RUSK, Texas — In the late 1800s, prisoners from Rusk Penitentiary started building a railroad to help transport raw materials to support the institution’s iron smelting operations.
The Tyler Morning Telegraph reports the line reached Palestine in the early 1900s and services along the 50-mile round trip route were expanded along the way to include freight and passengers.
When profits began to lag, services ceased and eventually the rail system in the 1970s was turned over to the Texas Parks & Wildlife Department, which oversaw operations until 2007 when it was leased to private operators.
There have been myriad changes over the years, but new original collections of early artifacts and memorabilia on display detail the early days of the iconic East Texas rail line.
“We are extremely proud to present all aspects of this historic train line to our guests,” said Teresa A. Propeck, vice-president of passenger services. “The history and memorabilia associated with Texas State Railroad and its powerful iron horses span well over a century.”
The historic rail line is in the hands of a new operator, the Utah-based Western Group, which took over operations in March from Iowa Pacific Holdings.
The line was the subject of a rumoured closure earlier this year, but reopened in the spring with a new owner and focus.
Western Group has funneled money into operations in hopes of creating an improved visitor experience, creating at both the Rusk and Palestine Depots a full-meal cafe, a gift shop and new attractions, including displays of historical artifacts highlighting the marvels of rail travel.
Efforts are also underway to create by next year a train museum, giving guests an all-encompassing view of what some call the official railroad of Texas.
“It has to tell a story,” said Sabrina Whetsell, guest services manager. “There are fewer and fewer people who are experiencing this (train travel) in their lives. We’re telling the history of the railroad — that’s the goal of the depot, to tell the story.”
To help illustrate the colorful history of the old railroad, caretakers went searching for artifacts.
“There were things stashed in every crack and crevice,” General Manager Greg Udolph said. “We were very fortunate — we had a lot to choose from.”
The Rusk depot features a variety of receipts and pieces of correspondence dating back to the early 1900s.
The documents capture details of a by-gone era, including a 1911 telegraph signed by R. C. Goodfellow that reads, “Received H.P. McMillan, two dollars and 50 cents, payment for services bringing steer from Butlers Mill to North Rusk.”
There are old books about vintage railroad cars and maps detailing specific designs for the line.
Palestine’s depot has a similar trove of treasures with storyboards highlighting everything from train movement warrants to securities bonds, design outlines and century-old letters.
“It gives everyone a look back into the investment of not only money, but time and ideas, of the people who started this line,” Propeck said.
Plans are underway to expand the history exhibit next year, creating a rolling stock museum in the Palestine depot complex.
The museum is expected to feature some of the iconic machines of the steam era, including the Texas & Pacific Engine 610, which is the sole surviving example of a super-power steam locomotive built in 1927.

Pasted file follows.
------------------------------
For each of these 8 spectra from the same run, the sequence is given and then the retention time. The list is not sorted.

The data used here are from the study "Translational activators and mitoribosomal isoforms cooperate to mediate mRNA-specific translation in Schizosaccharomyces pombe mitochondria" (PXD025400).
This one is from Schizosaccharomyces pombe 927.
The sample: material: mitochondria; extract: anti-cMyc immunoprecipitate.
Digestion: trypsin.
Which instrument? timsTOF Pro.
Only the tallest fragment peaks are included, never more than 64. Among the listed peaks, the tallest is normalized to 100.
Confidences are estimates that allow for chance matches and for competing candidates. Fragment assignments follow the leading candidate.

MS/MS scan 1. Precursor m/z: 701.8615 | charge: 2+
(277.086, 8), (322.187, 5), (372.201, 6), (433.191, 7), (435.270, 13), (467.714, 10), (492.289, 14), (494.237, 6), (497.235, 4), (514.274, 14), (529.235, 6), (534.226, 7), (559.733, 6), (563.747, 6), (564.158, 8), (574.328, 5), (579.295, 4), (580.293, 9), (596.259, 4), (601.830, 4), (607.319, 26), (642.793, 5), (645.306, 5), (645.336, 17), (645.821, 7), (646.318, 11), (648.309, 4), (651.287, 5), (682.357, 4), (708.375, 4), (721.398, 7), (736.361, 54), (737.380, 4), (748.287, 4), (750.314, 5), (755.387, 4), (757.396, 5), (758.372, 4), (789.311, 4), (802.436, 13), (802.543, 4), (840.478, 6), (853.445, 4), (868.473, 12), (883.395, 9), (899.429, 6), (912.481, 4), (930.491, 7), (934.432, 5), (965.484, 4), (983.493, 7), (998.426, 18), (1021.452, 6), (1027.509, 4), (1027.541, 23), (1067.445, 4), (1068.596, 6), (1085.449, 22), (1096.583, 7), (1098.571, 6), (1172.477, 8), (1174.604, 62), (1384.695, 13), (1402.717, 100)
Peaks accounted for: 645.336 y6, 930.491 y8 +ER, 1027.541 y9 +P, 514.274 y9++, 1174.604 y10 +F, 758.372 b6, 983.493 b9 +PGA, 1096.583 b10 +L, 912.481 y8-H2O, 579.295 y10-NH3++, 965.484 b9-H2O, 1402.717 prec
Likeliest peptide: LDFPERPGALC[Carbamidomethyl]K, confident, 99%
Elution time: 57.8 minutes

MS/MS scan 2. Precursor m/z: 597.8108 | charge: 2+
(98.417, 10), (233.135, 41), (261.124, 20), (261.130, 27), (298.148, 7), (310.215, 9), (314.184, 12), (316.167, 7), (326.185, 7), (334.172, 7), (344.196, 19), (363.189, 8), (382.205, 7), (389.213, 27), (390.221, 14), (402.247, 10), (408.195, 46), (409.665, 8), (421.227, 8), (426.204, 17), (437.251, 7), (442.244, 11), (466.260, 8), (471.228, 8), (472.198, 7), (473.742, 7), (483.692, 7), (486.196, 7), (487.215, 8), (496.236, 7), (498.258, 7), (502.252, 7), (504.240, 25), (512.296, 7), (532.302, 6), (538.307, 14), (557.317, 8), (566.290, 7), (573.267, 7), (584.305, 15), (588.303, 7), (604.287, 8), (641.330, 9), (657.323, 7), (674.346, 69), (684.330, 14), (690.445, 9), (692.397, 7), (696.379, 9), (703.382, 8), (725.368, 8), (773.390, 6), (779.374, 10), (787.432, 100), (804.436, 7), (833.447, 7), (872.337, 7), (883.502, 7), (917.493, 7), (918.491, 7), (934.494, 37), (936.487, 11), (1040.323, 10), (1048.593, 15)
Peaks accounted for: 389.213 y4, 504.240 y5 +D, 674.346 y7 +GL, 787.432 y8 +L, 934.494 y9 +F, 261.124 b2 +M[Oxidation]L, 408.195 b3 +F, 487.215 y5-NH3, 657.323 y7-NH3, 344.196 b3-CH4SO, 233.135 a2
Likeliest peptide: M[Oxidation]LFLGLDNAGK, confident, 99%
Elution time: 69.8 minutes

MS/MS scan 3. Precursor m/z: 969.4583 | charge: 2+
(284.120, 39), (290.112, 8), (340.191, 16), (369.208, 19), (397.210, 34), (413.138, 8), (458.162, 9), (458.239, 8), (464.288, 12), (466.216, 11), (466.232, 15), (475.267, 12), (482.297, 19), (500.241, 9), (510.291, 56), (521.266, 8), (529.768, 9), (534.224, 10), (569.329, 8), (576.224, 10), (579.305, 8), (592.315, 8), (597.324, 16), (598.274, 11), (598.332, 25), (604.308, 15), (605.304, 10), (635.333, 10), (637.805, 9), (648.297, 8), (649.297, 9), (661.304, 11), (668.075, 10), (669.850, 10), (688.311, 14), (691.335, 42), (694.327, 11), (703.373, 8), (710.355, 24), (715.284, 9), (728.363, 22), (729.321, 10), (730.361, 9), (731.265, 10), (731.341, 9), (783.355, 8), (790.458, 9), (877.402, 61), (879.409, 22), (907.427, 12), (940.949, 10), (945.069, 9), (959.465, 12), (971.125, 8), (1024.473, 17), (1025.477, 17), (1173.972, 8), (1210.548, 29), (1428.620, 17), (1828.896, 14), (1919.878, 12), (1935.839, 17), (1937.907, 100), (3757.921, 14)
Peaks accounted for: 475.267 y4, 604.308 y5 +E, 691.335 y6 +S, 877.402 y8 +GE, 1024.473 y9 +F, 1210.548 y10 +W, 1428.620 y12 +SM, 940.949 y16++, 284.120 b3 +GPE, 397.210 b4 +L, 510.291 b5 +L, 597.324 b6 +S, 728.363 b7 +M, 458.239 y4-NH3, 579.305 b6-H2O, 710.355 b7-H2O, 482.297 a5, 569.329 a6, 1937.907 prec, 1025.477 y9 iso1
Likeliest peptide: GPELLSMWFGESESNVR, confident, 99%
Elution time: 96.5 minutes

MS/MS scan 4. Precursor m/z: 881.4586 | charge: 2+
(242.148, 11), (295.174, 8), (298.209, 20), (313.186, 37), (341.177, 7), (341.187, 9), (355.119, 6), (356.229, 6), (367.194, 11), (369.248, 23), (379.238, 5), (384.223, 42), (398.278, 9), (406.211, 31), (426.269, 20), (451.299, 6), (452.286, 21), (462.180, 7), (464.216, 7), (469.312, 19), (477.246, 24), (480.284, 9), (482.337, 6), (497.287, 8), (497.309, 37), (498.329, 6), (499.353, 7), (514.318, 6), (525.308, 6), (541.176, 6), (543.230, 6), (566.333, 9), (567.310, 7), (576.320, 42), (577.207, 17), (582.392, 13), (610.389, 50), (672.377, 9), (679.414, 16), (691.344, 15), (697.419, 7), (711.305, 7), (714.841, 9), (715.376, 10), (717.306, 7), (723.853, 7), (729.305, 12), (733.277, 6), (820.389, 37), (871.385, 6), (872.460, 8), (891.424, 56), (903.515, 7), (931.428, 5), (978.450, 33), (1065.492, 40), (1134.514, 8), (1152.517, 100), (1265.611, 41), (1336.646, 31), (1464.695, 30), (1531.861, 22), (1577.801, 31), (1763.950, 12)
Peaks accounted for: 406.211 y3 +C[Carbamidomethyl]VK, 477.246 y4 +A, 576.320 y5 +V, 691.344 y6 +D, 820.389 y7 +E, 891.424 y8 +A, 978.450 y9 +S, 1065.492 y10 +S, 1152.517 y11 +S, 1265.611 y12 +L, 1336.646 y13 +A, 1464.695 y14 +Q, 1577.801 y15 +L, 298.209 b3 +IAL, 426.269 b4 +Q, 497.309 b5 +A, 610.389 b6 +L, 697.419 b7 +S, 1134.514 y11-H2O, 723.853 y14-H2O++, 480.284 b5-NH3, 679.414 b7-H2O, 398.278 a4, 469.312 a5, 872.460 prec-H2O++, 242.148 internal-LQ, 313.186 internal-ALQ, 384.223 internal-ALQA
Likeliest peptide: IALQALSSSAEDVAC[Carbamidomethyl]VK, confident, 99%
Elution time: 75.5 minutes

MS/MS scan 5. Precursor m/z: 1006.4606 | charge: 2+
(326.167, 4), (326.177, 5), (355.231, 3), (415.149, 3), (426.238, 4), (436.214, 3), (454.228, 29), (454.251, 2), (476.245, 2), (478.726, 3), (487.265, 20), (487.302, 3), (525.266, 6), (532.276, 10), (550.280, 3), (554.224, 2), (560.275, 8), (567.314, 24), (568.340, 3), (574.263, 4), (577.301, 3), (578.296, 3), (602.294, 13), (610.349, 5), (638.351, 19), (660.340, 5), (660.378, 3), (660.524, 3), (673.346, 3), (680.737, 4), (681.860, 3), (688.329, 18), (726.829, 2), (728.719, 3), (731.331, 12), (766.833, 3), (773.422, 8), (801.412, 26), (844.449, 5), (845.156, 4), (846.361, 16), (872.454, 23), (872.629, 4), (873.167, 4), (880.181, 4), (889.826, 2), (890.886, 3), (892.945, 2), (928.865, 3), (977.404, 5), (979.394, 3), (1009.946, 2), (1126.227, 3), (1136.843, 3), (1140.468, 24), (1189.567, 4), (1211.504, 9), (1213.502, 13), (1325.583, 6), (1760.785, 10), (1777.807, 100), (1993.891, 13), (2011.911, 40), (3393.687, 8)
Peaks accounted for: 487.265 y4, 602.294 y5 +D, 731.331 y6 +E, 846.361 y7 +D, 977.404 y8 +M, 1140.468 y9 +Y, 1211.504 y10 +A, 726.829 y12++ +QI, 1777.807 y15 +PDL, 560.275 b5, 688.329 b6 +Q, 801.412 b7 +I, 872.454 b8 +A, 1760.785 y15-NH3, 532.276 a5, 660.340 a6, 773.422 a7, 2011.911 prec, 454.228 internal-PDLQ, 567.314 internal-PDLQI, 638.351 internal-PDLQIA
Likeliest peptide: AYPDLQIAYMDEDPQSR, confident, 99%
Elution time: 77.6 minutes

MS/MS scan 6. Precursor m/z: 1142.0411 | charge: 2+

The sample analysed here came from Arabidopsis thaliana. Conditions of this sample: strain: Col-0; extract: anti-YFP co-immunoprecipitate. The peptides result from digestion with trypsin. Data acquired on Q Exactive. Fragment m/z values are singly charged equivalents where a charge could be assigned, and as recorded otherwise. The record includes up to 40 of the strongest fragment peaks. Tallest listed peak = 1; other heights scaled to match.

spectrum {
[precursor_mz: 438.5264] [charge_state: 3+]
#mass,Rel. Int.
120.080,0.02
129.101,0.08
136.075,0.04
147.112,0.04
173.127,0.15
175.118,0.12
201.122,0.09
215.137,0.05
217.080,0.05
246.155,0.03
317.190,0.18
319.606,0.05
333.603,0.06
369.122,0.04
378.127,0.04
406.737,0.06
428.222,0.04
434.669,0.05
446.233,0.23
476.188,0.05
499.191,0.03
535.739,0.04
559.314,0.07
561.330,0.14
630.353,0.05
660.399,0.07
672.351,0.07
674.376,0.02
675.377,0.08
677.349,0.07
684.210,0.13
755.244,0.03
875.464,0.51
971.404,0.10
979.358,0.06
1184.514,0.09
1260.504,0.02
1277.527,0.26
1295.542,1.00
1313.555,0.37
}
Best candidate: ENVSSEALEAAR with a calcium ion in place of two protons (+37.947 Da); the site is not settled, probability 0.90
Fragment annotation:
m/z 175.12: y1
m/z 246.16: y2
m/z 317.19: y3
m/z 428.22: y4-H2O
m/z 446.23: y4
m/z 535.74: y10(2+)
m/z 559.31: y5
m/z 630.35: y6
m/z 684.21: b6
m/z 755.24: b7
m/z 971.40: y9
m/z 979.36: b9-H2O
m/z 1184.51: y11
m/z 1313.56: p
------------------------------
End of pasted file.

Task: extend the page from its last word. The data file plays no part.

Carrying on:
Another example set for display is the 1901 Texas & Pacific ‘Ten Wheeler” 316, an older engine in the collection representing a turn-of-the-century pinnacle in land transportation technology, Propeck said by email.
If all goes according to plan, guests will be able to explore a 1920s wooden caboose from the Chicago Rock Island & Pacific Railroad to see where the railroad conductor — the “skipper” — and his brakemen lived and worked.
An 1899 office car, used by railroad workers as a rolling office to manage and inspect the lines, is also tapped to serve as a display piece,
“The sheer size of these behemoths is breathtaking and makes one marvel at the complexity, and simplicity, of these powerful Goliaths of the rails,” she said.
There are very few opportunities these days to get up close and personal with vintage steam and diesel locomotives.
The Texas State Railroad maintains a mixed fleet of five steam locomotives and four diesels of various ages.
During a recent visit to the Rusk depot, one of its rare wheeled residents — a massive 1953 locomotive freight engine — was hard at work moving freight.
Diesel No. 8, as it is known around the rail line, is a no-frills example of a vintage rail workhorse, sporting a 1660-horse-power engine created by American Locomotive, according to railroad officials.
It was last in service in 1981 at the McAlester, Oklahoma, United States Army munitions plant. The Texas State Railroad acquired it in 1982 as surplus and put it into service, primarily as a work locomotive.
“I don’t think there are four in operation,” Udolph said of its rarity.
Engineer Larry Pitbladdo is at home on the hulking piece of history. He’s been working with trains for 37 years.
He grew up playing with toy trains and there’s apparently nothing else he would rather be doing as a career.
“I love it,” Pitbladdo said. “It’s a different thing every day, different situations.”
Dan Volker, 23, a train buff since boyhood, is part of a new generation of conductors.
His mechanical skills seem to generate high marks around the rail yard.
“Every day will teach you something new, if you pay attention,” Volker said.
Passengers embarking on one of the railroad’s many excursions can enjoy the fruits of their labour and the best these old engines have to offer: open cabs, unique refreshments and scenic landscapes.
It’s about the only place in Texas that offers this type of experience, and one of only a handful in the United States, the general manager said.
“People riding trains are telling us what they want to see,” Udolph said. “That’s what we’re trying to give them.”